|Psi Chi Journal Spring 2013|
PSI CHI JOURNAL
Volume 18.1 | Spring 2013
Cheryl J. Boucher, Georgina S. Hammock, Selina D. McLaughlin, and Kelsey N. Henry, Georgia Regents University
ABSTRACT: Verbal communication provides explicit cues about groups and individuals (Lambert, Hodgson, Gardner, & Fillenbaum, 1960). Accented speech reflects individuals’ characteristics such as race, biological sex, social class, and education and functions to categorize individuals according to group membership from which stereotyped evaluations may arise (Riches & Foddy, 1989). Specifically, regional dialects elicit evaluative judgments based on preconceived stereotypes associated with a geographical region (Schenck-Hamlin, 1978). The distinctiveness of the Southern region, due in part to perceptions of its nonstandard dialect, has been consistently established in linguistic and folk dialectology research (Fridland, 2008; Fridland & Bartlett, 2006; Preston, 1993). Based on these findings, the current study evaluated the effect of the Southern accent on perceptions of speaker competency. Regional accent (i.e., Southern and neutral1) was systematically varied in audio taped instructions presented to participants. We expected that participants would evaluate the neutral speaker’s abilities more positively than the Southerner. As predicted, participants viewed the neutral accented speaker as more competent (e.g., grammatically correct, effective instructor, professional manner) than the Southerner.
Frances L. Mican, Bellarmine University
ABSTRACT: The current research focused on the convergence of personality, perceptions of pain tolerance, and preference for social support as a pain management technique. We expected that those scoring higher in extraversion would have a preference for social support as a pain management technique as opposed to nonsocial options. Additionally, we hypothesized that those scoring higher in extraversion would rate themselves as having higher levels of pain tolerance. Ninety-five college students participated in this study. We found support for the latter hypothesis (r = .22, p = .02 [1-tailed]). Additional analyses revealed an inverse relationship between neuroticism and self-reported pain tolerance (r = -.33, p = .001 [2-tailed]) and an interaction between sex, sports participation, and neuroticism with regard to pain tolerance ratings, F(1, 79) = 4.79, p = .03, η2 = .05. This research supports existing literature associating extraversion, sex, and athleticism with pain tolerance and provides additional foundation for future studies that consider these variables in real-world settings, moving past the survey format.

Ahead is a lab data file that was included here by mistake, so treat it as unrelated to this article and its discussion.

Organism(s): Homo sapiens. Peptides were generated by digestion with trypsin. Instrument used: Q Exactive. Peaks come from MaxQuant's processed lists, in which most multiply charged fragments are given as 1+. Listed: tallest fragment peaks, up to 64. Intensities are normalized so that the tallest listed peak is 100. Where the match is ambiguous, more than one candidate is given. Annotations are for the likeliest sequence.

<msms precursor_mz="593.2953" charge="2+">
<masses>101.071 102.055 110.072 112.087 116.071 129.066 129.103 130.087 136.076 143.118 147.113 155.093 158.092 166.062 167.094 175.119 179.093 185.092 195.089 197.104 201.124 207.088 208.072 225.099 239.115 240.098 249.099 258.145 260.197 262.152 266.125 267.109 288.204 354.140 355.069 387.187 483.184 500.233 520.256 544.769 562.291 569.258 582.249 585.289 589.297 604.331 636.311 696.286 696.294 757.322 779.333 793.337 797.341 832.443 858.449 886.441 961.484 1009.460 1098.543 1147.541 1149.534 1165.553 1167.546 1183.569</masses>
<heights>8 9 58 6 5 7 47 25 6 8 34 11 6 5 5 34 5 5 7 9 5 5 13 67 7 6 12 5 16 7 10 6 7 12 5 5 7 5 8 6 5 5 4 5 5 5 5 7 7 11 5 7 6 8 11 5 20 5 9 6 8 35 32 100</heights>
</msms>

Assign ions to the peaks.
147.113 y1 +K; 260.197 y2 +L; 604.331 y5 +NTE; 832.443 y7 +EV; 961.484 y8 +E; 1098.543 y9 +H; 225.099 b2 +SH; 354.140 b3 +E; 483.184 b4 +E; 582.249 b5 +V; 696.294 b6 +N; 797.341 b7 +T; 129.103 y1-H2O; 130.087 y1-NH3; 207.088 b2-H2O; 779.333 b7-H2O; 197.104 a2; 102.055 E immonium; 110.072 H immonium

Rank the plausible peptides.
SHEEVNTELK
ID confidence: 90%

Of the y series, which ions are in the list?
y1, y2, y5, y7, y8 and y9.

The Nonphysician Clinician Experience: Attitudes Toward Communication and Collaborative Patient Care
Stacy A. Ogbeide, David Bauman, Bridget Beachy, Cassandra Neuhaus, and Michael Leftwich, The School of Professional Psychology at Forest Institute